Politics and Interoperability Standards

From a strictly Internet-ish view, Second Life is mostly the protocol, but this is just a recent way of looking at it, because what we experience as “Second Life” is, today, thanks to OpenSim, not only a set of viewers and simulators created by Linden Lab. As third party clients are able to connect to LL’s grid, or LL’s clients are able to connect to non-LL grids, it’s clear that the unifying thread is, indeed, the protocol. In that regard, it is quite similar to the Internet itself: the vague notion of “a network of networks” is mostly possible because there are a set of protocols that allow that interconnection — if you support the standardised Internet protocols, your network can connect to anyone else’s network; your application can connect to any server; and so on.

But the difference is that SL, of course, is also very small when compared to the 2 billion users of the Internet. This means that we still talk about the community of users because they share something in common which is frankly unique. Even if it’s more correct to talk about communities of residents (and not really a community of SL users — there are many), it’s also true that we do share some things in common.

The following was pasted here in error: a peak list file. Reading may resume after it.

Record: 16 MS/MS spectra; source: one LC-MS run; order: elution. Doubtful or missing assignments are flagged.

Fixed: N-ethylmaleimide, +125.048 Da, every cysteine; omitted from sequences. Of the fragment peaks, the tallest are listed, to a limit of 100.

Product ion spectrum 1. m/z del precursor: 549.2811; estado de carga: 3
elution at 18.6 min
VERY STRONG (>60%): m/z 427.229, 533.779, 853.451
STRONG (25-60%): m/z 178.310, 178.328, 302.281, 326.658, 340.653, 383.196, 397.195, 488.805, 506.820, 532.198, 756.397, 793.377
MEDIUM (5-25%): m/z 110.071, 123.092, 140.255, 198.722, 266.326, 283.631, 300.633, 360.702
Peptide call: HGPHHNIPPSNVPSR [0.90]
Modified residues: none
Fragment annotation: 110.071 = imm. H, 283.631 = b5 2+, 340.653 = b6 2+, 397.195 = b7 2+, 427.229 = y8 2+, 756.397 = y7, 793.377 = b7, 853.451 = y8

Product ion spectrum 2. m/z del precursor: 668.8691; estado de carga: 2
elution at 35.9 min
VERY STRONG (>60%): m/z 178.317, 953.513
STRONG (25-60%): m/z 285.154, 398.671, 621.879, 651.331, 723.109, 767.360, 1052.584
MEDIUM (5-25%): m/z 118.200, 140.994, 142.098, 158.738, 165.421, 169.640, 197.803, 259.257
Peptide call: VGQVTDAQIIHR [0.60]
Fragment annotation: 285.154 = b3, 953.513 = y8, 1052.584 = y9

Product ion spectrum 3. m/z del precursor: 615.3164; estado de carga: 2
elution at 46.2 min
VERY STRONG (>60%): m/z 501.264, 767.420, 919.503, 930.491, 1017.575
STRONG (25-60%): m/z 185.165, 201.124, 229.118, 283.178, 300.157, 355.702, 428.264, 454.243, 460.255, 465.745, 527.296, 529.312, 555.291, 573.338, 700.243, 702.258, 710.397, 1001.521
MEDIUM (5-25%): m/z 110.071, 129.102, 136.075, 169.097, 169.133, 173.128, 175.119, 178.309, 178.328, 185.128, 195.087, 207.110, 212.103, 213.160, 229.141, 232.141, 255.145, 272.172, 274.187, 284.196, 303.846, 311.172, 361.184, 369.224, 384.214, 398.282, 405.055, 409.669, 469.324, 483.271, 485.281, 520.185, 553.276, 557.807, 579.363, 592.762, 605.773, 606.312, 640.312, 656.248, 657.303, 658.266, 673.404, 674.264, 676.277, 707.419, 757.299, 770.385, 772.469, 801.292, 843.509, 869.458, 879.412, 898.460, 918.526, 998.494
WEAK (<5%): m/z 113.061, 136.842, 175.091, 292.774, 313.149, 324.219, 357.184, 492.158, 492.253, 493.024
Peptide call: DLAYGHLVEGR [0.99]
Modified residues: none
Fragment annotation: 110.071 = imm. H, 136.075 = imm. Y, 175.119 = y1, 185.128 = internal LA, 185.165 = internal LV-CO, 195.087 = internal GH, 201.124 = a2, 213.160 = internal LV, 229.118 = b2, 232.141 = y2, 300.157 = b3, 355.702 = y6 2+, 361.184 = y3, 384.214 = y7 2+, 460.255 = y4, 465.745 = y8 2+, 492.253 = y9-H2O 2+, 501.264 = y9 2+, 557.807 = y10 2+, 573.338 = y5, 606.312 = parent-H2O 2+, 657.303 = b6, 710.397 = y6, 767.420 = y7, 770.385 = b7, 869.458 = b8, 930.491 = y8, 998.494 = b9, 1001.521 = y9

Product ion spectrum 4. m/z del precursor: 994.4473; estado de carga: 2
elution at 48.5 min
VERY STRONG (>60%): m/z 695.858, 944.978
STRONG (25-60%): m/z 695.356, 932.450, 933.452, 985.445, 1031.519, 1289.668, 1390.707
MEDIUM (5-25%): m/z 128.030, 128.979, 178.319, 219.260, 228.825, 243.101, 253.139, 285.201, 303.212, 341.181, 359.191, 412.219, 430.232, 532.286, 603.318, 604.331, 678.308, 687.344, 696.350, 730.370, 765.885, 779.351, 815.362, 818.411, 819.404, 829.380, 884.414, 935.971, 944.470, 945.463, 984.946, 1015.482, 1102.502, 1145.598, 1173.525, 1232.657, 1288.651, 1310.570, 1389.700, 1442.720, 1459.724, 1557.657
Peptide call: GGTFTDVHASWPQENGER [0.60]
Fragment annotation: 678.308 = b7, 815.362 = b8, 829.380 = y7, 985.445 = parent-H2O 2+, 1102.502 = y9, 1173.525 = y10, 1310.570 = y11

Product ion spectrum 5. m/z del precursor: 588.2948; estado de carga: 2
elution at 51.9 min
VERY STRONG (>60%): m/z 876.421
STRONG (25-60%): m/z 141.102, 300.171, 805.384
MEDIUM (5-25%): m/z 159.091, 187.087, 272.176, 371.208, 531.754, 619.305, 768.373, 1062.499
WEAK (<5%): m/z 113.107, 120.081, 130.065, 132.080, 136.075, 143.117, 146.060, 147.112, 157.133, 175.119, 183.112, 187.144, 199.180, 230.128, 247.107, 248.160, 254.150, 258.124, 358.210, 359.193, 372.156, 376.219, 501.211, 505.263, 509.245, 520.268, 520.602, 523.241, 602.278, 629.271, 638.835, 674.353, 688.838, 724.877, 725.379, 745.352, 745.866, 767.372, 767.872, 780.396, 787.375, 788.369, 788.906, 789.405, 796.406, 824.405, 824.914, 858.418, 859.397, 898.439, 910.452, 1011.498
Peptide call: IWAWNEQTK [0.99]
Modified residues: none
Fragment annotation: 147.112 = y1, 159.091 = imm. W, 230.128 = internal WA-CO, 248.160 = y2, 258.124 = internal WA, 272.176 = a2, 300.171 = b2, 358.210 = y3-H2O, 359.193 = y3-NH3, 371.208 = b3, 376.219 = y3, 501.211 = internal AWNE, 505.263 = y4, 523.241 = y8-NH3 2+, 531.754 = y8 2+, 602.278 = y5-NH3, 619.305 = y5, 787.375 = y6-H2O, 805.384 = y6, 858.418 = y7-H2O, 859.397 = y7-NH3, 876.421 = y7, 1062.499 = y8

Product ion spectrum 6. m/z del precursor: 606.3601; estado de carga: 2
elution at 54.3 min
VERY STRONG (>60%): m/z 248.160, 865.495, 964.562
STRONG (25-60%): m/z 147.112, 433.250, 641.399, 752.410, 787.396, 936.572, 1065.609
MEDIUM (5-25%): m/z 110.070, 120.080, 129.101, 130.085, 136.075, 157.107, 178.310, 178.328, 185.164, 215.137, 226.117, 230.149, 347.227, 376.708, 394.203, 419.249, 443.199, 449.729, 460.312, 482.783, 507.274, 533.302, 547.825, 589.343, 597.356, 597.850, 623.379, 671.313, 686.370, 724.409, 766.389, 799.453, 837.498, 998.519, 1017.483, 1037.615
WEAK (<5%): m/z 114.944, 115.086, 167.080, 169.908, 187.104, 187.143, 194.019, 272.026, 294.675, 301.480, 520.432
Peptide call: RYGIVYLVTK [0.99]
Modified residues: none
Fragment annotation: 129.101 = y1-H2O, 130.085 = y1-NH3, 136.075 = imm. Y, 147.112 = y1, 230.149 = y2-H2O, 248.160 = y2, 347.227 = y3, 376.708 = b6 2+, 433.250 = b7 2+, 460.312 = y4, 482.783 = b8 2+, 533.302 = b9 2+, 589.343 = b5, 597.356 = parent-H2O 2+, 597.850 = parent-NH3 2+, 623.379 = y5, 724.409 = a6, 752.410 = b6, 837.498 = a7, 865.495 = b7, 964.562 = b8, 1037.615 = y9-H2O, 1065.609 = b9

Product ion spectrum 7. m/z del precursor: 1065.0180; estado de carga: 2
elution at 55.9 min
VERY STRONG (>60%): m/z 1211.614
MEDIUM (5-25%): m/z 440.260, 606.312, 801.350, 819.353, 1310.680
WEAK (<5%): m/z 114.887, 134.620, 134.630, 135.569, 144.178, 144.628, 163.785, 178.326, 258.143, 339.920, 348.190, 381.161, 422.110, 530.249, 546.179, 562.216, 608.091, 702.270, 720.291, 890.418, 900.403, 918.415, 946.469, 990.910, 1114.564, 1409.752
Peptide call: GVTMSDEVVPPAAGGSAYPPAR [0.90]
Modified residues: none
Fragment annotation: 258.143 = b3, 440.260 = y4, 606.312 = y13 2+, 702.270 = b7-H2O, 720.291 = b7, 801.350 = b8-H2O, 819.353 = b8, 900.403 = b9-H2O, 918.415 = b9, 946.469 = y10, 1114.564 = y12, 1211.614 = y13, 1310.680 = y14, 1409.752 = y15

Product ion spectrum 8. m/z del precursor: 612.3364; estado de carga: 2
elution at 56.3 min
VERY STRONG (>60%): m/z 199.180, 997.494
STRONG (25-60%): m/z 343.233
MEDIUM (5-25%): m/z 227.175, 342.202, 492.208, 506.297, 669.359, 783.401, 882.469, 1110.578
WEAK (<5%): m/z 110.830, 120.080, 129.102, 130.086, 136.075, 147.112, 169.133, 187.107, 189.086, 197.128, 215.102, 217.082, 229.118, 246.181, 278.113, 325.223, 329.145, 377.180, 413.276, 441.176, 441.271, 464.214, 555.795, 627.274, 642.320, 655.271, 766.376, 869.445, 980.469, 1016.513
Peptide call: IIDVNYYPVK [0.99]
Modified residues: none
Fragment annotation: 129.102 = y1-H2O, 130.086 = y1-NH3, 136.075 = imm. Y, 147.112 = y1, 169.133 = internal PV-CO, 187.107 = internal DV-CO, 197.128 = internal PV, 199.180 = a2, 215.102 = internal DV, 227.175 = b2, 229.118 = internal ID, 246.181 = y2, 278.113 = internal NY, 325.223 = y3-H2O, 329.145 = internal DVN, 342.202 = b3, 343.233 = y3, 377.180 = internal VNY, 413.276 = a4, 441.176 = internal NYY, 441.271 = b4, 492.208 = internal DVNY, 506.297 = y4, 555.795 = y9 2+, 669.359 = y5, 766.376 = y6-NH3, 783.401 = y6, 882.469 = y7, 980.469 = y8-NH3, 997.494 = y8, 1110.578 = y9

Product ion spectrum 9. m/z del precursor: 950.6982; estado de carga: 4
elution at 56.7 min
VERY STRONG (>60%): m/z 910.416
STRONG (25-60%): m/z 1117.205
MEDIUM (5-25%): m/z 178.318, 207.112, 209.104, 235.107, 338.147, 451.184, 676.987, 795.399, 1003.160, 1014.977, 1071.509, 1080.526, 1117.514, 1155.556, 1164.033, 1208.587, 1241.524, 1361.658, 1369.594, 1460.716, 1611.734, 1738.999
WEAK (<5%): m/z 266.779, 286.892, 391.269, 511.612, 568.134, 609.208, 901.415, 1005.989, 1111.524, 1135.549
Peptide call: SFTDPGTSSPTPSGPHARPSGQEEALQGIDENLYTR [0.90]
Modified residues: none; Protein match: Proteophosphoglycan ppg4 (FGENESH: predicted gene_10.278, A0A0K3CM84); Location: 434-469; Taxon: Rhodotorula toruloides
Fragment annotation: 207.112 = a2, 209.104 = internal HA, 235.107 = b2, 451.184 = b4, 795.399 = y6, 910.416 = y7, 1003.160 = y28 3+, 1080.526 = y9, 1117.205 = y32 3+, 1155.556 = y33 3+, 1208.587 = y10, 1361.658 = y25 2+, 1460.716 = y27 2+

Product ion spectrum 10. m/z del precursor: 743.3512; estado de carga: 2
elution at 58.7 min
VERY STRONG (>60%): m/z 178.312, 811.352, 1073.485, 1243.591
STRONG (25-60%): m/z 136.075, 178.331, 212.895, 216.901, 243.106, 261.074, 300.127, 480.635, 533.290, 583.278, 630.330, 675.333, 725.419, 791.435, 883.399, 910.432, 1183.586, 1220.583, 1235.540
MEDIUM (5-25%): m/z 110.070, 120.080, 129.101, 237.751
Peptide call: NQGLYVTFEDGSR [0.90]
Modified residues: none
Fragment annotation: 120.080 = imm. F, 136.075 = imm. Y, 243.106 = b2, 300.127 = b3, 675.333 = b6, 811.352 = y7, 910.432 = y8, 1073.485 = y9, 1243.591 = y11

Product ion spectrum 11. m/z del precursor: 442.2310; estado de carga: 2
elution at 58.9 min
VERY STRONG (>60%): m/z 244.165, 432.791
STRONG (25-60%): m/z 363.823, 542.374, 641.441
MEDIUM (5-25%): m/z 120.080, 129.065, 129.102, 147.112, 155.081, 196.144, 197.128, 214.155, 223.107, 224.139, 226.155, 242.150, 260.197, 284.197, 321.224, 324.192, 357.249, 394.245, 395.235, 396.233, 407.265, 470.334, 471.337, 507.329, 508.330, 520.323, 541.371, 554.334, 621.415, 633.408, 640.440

For example, we share the concept that all content created in Second Life is tagged with the author’s avatar name, which shows who owns the original intellectual property rights on that content. It also shows, for a specific object, who “owns” it — or, more precisely, who has obtained a license to display that content. And this license can have several forms: it can range from free and open source (which we call “full perms”) to closed source and single user license (e.g. no copy, no mod, no transfer), with a lot of variations in-between, and the added bonus of licensing being possible to individuals or shared with groups.

No matter how differently we experience Second Life — depending if we’re role-players, immersionists, augmentationists, entertainers, content producers, consumers, or merely visitors — that characteristic, that content inside Second Life retains intellectual property rights, is a shared element of all residents.

You can contrast that with the-Internet-at-large, where every content published there has no real intellectual property rights attached to it and enforced by the “system” (whatever the system might be). You can just make claims over your intellectual property on the Internet, but not actively enforce them except through lawsuits. Put it into another words: the difference between the Internet-at-large and Second Life is that all content on the Internet is freely available — what you see is what you can copy — while the Second Life Protocol can enforce the intellectual property. Well, at least to an extent, of course — the analogue hole will obviously always allow content to be copied. But it’s part of the Second Life culture to “live” in a world where, in general, you can count on a certain degree of protection of your copyrighted content.

Print Friendly, PDF & Email
%d bloggers like this: